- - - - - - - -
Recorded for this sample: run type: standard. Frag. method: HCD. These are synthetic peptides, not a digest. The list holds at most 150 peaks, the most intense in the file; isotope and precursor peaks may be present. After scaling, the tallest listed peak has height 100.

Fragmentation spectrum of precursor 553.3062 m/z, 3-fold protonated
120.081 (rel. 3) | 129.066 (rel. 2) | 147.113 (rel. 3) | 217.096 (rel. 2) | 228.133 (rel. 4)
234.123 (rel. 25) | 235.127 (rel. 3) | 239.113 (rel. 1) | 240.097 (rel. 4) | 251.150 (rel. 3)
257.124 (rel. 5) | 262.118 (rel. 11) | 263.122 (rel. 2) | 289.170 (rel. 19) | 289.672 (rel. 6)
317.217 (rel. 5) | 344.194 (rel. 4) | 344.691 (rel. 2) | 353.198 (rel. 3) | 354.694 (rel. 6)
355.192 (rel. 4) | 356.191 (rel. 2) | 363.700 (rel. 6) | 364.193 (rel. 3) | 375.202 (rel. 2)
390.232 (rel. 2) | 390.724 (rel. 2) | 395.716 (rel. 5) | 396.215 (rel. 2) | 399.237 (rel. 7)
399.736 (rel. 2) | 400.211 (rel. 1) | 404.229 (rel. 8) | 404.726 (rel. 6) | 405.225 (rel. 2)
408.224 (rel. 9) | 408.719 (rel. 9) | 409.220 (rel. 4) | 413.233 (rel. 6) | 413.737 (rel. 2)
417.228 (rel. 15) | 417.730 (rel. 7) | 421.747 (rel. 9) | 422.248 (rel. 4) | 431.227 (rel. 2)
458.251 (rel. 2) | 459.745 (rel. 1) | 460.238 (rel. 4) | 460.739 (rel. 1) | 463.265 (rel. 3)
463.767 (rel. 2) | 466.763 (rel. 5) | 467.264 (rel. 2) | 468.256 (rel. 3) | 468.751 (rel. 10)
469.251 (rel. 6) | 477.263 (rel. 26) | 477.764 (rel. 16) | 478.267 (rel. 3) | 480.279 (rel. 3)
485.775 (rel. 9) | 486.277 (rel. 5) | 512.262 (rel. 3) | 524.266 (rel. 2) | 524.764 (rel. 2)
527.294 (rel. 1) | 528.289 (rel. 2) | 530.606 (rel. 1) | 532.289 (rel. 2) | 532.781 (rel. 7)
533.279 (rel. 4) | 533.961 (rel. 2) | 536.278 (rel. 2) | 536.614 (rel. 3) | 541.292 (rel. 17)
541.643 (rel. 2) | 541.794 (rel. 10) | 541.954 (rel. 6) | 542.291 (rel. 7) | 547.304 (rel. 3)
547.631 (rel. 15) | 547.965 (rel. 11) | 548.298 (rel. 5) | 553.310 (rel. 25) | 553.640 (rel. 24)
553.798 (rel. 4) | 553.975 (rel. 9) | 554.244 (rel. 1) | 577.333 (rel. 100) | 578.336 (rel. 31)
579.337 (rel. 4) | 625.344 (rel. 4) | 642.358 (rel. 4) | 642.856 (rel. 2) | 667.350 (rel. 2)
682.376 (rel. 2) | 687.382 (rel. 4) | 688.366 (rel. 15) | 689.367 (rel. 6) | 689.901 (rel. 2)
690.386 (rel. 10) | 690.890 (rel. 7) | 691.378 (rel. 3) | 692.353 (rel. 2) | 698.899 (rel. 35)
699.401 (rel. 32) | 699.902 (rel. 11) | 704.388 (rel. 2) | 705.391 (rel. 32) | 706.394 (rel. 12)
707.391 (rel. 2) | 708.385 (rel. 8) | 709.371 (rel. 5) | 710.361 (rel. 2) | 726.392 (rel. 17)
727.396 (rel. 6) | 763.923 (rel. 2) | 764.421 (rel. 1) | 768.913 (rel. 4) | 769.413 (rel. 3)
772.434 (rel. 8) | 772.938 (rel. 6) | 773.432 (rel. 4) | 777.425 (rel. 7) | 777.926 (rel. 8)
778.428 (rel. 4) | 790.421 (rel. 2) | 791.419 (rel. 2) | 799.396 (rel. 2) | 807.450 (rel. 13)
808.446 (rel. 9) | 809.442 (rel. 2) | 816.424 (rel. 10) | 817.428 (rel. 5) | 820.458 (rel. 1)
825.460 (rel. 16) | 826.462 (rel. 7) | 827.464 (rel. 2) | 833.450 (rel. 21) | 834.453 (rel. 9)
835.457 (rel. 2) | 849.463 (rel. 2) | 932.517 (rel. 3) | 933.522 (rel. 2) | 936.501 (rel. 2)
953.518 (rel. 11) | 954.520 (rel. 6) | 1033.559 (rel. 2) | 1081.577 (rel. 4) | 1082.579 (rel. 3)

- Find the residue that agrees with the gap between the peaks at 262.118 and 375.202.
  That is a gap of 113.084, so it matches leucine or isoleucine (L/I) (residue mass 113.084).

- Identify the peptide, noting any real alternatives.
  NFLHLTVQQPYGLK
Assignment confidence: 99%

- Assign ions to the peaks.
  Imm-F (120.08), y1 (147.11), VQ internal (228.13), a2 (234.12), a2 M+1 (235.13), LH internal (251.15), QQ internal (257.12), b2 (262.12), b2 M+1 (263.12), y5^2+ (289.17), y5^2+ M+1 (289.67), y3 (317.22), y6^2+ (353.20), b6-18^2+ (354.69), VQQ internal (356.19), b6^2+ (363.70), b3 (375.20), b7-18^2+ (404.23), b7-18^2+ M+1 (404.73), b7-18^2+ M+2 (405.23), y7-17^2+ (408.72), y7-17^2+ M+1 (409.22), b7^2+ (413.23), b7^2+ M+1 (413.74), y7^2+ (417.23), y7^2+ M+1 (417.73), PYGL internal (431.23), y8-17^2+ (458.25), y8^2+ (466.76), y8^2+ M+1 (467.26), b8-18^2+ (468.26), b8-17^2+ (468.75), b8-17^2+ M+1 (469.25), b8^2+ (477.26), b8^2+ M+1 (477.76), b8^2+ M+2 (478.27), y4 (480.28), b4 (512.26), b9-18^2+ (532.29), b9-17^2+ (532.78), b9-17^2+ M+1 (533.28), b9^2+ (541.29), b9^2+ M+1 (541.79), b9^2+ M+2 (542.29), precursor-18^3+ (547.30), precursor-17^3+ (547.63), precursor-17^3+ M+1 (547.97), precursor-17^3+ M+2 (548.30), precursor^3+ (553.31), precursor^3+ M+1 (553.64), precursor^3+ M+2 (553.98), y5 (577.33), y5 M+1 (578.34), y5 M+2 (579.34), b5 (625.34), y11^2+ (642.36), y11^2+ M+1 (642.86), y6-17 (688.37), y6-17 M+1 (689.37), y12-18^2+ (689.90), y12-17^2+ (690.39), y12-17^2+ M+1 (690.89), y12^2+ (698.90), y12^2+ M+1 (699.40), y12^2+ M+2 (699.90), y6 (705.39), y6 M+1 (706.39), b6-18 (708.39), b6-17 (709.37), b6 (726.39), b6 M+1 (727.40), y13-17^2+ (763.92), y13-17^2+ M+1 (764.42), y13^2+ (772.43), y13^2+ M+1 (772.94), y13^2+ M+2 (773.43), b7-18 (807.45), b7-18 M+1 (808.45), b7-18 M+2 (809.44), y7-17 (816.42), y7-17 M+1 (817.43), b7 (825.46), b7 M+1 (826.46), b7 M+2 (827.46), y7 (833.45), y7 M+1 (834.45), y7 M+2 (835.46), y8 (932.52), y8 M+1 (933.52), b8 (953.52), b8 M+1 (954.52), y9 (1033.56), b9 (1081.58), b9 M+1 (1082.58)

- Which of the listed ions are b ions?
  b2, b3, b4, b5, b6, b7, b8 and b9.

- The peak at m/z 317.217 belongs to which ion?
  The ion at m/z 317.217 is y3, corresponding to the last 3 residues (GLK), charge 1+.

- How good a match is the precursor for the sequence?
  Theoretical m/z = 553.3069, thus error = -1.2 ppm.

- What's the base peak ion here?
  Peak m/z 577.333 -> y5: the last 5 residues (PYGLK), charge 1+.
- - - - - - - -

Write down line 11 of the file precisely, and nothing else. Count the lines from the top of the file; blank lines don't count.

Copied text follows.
417.228 (rel. 15) | 417.730 (rel. 7) | 421.747 (rel. 9) | 422.248 (rel. 4) | 431.227 (rel. 2)